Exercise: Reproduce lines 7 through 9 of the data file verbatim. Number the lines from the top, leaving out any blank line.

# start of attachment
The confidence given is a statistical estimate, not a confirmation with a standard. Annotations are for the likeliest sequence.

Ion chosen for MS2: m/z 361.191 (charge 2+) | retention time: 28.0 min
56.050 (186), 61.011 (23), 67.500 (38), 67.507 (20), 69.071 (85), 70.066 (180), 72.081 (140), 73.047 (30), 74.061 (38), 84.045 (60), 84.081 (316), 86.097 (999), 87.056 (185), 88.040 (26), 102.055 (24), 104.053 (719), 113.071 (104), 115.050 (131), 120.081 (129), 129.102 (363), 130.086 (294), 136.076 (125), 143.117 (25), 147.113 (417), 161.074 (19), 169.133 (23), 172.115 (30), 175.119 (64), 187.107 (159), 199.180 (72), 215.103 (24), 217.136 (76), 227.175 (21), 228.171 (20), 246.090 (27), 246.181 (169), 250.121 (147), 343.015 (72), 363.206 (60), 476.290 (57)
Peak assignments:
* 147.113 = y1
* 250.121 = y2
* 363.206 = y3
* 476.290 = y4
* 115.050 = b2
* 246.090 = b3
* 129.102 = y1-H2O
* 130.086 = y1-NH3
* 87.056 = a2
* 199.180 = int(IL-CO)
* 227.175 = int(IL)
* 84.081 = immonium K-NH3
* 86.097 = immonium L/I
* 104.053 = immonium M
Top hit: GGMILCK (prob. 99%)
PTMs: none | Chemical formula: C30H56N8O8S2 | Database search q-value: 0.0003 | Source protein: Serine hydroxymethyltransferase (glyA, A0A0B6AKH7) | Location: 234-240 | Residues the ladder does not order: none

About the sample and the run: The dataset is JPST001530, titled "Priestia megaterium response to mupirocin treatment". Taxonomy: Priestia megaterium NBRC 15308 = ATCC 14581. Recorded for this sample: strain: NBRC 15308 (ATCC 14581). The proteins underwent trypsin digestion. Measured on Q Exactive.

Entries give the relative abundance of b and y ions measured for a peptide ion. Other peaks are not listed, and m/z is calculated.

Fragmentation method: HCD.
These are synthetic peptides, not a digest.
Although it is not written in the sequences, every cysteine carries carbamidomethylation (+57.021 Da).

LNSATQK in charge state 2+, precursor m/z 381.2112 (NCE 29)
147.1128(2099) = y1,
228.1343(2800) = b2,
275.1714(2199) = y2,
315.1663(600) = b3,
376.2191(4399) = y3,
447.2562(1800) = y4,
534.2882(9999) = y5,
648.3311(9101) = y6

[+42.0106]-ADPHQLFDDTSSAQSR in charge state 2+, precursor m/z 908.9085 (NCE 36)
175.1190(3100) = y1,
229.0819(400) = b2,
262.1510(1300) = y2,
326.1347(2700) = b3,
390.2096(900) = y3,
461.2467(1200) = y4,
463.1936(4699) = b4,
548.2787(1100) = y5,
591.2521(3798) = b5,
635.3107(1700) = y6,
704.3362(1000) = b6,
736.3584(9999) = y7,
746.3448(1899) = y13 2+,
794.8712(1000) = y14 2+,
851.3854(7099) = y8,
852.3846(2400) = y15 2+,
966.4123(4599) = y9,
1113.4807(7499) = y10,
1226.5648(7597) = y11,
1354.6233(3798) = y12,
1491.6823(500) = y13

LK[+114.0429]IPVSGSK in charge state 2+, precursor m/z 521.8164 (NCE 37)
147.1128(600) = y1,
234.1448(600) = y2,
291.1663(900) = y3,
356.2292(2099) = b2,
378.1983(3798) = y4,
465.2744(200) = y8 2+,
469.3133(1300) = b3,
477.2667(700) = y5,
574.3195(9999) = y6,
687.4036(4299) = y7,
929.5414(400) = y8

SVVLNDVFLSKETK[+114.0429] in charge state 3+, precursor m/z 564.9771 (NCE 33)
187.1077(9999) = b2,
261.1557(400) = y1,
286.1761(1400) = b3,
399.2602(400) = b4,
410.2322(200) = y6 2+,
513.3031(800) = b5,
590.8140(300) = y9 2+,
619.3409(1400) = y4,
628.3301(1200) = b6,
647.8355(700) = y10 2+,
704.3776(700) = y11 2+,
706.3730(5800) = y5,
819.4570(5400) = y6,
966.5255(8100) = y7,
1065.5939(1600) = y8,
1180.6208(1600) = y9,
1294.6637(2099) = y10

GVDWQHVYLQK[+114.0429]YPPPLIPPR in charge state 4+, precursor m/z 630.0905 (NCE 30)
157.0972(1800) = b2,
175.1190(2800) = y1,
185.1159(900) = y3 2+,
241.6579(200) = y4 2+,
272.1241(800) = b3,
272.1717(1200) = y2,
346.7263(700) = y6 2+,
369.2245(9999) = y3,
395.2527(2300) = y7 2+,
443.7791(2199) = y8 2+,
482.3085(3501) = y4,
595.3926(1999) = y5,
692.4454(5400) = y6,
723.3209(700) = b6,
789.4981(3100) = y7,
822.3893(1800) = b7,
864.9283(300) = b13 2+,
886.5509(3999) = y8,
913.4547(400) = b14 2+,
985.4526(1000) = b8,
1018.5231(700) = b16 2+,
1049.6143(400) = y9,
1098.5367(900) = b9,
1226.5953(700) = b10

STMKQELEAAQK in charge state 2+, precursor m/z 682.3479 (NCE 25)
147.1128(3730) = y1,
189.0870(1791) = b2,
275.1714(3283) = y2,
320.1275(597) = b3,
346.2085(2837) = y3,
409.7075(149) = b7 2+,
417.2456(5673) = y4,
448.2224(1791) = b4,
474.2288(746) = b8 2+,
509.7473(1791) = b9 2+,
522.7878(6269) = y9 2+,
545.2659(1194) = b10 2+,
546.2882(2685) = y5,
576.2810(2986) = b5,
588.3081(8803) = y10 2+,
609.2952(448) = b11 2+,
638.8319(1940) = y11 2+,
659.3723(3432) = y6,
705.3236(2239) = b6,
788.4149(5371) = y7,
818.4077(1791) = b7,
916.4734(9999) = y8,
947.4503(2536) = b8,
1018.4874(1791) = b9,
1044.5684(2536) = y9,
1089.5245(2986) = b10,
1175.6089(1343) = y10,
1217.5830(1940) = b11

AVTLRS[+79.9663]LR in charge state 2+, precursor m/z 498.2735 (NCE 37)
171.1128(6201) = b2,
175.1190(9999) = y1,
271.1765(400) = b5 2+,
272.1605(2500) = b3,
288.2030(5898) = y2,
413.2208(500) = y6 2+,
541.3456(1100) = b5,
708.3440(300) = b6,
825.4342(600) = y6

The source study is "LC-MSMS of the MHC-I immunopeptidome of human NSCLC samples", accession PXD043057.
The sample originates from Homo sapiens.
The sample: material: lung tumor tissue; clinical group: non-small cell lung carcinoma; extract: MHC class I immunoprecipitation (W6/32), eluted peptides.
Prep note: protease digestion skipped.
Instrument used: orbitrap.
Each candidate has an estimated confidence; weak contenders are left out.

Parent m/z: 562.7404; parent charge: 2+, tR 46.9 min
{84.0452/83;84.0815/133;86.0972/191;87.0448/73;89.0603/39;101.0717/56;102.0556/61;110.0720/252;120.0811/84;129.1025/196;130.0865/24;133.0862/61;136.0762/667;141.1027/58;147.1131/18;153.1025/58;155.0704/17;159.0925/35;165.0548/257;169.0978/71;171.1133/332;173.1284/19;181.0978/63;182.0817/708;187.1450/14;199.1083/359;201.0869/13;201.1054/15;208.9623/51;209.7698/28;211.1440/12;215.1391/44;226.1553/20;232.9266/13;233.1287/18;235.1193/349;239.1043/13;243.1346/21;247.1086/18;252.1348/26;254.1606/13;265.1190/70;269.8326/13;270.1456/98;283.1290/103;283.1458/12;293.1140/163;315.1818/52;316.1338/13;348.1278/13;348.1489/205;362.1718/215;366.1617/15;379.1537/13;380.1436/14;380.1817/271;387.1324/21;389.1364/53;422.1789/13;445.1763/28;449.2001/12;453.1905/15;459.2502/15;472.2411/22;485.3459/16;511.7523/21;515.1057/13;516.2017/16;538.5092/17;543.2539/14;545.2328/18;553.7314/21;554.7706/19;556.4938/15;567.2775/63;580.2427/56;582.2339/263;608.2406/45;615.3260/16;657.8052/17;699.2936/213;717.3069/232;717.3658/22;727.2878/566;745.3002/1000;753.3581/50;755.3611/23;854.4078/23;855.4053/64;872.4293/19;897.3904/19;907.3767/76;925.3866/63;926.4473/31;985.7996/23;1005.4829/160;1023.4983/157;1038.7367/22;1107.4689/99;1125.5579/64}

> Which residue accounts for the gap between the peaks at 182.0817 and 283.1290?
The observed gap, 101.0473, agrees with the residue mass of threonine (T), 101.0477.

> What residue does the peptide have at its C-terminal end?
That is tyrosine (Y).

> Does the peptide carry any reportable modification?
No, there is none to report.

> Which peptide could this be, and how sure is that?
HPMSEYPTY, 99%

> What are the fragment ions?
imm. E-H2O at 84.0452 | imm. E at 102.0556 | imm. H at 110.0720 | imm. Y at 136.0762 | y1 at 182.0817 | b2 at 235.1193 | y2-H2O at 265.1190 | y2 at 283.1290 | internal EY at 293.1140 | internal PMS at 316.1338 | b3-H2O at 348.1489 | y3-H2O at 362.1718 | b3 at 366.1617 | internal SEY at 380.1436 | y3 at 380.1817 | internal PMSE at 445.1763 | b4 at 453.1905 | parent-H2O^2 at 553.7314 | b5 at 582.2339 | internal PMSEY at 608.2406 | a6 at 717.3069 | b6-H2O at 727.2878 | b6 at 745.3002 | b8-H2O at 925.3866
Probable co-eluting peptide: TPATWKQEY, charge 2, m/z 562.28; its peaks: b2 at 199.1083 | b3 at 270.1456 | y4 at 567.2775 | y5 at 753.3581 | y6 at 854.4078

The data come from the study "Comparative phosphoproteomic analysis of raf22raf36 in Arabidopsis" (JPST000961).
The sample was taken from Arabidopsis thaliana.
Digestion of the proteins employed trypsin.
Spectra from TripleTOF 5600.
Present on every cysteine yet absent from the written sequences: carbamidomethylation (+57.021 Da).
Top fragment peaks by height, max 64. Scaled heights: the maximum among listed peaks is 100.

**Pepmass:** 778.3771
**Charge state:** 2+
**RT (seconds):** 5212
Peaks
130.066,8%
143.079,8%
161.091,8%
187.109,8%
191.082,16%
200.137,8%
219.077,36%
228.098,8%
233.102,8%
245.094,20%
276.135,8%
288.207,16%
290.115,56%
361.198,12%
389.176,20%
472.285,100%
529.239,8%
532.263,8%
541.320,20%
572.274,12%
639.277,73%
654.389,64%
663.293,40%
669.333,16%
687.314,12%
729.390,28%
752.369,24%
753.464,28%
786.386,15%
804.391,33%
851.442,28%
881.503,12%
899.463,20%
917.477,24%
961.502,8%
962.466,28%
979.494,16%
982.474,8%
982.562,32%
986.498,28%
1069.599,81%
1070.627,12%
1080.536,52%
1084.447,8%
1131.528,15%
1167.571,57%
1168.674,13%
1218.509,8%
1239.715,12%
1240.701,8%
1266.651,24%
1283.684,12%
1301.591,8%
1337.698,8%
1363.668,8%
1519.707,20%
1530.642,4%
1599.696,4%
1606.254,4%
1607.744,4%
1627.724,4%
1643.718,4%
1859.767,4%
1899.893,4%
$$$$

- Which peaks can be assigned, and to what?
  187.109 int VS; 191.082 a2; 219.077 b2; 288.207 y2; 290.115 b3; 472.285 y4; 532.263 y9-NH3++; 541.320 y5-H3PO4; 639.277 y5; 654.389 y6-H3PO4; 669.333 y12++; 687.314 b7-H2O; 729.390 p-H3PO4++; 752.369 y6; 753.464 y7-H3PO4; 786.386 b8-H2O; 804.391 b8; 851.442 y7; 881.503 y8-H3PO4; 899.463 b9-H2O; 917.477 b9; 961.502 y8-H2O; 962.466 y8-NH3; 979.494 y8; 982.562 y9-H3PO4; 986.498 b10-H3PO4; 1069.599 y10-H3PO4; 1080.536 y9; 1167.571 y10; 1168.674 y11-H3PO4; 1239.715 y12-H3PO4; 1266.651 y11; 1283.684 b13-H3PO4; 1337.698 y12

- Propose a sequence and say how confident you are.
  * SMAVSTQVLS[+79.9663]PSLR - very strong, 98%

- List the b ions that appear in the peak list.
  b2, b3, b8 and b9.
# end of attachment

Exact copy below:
* 363.206 = y3
* 476.290 = y4
* 115.050 = b2